October 23rd, 2013 — Data management
What is the point of Hadoop? It’s a question we’ve asked a few times on this blog, and continues to be a significant question asked by users, investors and vendors about Apache Hadoop. That is why it is one of the major questions being asked as part of our 451 Research 2013 Hadoop survey.
As I explained during our keynote presentation at the inaugural Hadoop Summit Europe earlier this year, our research suggests there are hundreds of potential workloads that are suitable for Hadoop, but three core roles:
- Big data storage: Hadoop as a system for storing large, unstructured, data sets
- Big data processing/integration: Hadoop as a data ingestion/ETL layer
- Big data analytics: Hadoop as a platform new new exploratory analytic applications
And we’re not the only ones that see it that way. This blog from Cloudera CTO Amr Awadallah outlines three very similar, if differently-named use-cases (Transformation, Active Archive, and Exploration).
In fact, as I also explained during the Hadoop Summit keynote, we see these three roles as a process of maturing adoption, starting with low cost storage, moving on to high-performance data aggregation/ingestion, and finally exploratory analytics.
As such it is interesting to view the current results of our Hadoop survey, which show that the highest proportion of respondents that have implemented or plan to implement Hadoop (63%) for data analytics, followed by 48% for data integration and 43% for data storage.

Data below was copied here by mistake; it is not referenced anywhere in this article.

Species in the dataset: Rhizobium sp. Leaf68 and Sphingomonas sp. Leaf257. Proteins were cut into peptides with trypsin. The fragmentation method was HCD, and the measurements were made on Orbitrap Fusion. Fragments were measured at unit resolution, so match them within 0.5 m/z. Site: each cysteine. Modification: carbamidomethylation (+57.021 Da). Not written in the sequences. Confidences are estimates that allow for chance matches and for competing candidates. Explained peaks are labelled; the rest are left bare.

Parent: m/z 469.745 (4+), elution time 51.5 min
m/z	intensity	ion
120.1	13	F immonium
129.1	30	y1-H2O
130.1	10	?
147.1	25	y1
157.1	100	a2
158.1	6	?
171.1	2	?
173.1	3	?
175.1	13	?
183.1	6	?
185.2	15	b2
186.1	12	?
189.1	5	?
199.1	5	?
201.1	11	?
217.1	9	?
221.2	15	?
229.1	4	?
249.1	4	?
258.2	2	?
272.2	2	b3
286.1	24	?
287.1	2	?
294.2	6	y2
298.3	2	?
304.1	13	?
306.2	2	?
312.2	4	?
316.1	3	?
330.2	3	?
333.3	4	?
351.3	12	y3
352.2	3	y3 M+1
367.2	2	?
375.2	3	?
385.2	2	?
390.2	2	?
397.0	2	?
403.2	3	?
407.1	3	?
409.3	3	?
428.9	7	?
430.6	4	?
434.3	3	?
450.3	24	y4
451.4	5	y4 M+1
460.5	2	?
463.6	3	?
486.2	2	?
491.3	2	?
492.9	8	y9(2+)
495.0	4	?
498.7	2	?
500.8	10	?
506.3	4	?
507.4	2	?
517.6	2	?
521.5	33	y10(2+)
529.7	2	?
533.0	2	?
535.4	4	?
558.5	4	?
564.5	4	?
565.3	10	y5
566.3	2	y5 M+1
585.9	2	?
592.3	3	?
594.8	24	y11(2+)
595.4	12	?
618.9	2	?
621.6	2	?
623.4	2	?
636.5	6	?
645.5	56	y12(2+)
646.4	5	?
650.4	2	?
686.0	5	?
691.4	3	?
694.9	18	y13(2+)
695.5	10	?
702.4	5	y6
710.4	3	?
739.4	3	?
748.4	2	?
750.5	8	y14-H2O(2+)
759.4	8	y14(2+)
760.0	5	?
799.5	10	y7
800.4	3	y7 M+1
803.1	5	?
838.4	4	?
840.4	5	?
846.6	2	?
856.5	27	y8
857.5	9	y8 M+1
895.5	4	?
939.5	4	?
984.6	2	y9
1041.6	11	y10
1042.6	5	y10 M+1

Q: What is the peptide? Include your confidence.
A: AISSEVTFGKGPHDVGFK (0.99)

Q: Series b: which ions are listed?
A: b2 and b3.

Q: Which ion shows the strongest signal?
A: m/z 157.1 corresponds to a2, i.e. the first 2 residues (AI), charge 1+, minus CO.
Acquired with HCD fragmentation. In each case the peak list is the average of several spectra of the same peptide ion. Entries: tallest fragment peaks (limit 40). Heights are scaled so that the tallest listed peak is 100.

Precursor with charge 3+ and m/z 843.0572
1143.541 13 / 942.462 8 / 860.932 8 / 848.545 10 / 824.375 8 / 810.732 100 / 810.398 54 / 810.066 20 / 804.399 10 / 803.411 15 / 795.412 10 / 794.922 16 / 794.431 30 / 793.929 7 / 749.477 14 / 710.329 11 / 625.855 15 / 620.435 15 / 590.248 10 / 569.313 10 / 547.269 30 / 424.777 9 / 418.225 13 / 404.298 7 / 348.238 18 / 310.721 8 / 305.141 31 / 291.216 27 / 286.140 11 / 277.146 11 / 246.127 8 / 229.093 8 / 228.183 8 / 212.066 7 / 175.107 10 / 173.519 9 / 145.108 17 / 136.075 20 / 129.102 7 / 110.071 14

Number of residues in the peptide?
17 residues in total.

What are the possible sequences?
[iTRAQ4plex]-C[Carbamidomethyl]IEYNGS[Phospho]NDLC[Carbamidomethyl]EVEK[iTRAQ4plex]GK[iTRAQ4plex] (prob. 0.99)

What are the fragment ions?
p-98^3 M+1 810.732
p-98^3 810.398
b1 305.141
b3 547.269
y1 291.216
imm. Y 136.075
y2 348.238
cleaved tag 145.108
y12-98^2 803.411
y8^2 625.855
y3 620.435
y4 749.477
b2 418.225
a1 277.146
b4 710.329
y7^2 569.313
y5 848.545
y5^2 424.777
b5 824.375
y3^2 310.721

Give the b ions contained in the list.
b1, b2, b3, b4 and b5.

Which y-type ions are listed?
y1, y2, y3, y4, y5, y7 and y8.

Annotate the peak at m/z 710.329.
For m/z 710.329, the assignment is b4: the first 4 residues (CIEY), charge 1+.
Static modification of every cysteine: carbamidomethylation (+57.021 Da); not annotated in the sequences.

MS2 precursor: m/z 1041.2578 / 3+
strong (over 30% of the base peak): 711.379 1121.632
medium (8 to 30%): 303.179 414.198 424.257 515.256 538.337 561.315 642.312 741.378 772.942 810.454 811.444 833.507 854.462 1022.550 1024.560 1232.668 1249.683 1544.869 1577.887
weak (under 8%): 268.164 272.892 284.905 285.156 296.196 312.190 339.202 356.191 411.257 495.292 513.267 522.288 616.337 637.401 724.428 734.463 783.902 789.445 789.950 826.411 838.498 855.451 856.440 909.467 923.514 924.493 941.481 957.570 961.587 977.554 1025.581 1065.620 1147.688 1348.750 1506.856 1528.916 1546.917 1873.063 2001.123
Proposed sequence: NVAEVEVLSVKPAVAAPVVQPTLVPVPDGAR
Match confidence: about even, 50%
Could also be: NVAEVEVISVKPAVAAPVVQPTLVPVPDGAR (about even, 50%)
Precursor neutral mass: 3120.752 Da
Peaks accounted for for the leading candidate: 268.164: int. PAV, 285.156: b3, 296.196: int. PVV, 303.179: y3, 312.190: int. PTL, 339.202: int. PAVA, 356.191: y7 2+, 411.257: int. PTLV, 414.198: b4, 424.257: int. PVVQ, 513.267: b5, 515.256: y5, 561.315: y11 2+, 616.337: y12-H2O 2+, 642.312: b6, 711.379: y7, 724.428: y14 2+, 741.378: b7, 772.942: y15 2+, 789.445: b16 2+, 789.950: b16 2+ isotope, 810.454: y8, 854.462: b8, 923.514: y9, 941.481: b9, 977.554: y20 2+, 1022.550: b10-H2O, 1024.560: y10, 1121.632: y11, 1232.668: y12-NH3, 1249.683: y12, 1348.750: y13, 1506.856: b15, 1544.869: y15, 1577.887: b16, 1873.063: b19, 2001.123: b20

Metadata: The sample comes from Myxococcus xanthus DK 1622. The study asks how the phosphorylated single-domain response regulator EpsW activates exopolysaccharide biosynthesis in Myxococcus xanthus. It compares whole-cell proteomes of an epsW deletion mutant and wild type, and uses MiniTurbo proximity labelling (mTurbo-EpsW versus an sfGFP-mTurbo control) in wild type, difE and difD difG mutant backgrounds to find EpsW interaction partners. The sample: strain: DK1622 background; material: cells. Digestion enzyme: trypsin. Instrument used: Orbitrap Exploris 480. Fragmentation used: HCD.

This would suggest that our respondents include some significantly early Hadoop adopters. I look forward to properly analysing the results to see what they can tell us, but in the meantime it is interesting to note that the percentage of respondents using Hadoop for analytics is significantly higher among those that adopted Hadoop prior to 2012 (88%) compared to those that adopted in in 2012 or 2013 (65%).
To give your view on this and other questions related to the adoption of Hadoop, please take our 451 Research 2013 Hadoop survey.
September 6th, 2013 — Data management
Where database startups go to die. And more.
And that’s the data day, today.
October 10th, 2011 — Data management
Among the many calls we have fielded from users, investors and vendors about Apache Hadoop, the most common underlying question we hear could be paraphrased ‘what is the point of Hadoop?’.
It is a more fundamental question than ‘what analytic workloads is Hadoop used for’ and really gets to the heart of uncovering why businesses are deploying or considering deploying Apache Hadoop. Our research suggests there are three core roles:
– Big data storage: Hadoop as a system for storing large, unstructured, data sets
– Big data integration: Hadoop as a data ingestion/ETL layer
– Big data analytics: Hadoop as a platform new new exploratory analytic applications
While much of the attention for Apache Hadoop use-cases focuses on the innovative new analytic applications it has enabled in this latter role thanks to its high-profile adoption at Web properties, for more traditional enterprises and later adopters the first two, more mundane, roles are more likely the trigger for initial adoption. Indeed there are some good examples of these three roles representing an adoption continuum.
We also see the multiple roles playing out at a vendor level, with regards to strategies for Hadoop-related products. Oracle’s Big Data Appliance (451 coverage), for example, is focused very specifically on Apache Hadoop as a pre-processing layer for data to be analyzed in Oracle Database.
While Oracle focuses on Hadoop’s ETL role, it is no surprise that the other major incumbent vendors showing interest in Hadoop can be grouped into three main areas:
– Storage vendors
– Existing database/integration vendors
– Business intelligence/analytics vendors
The impact of these roles on vendor and user adoption plans will be reflected in my presentation at Hadoop World in November, the Blind Men and The Elephant.
You can help shape this presentation, and our ongoing research into Hadoop adoption drivers and trends, by taking our survey into end user attitudes towards the potential benefits of ‘big data’ and new and emerging data management technologies.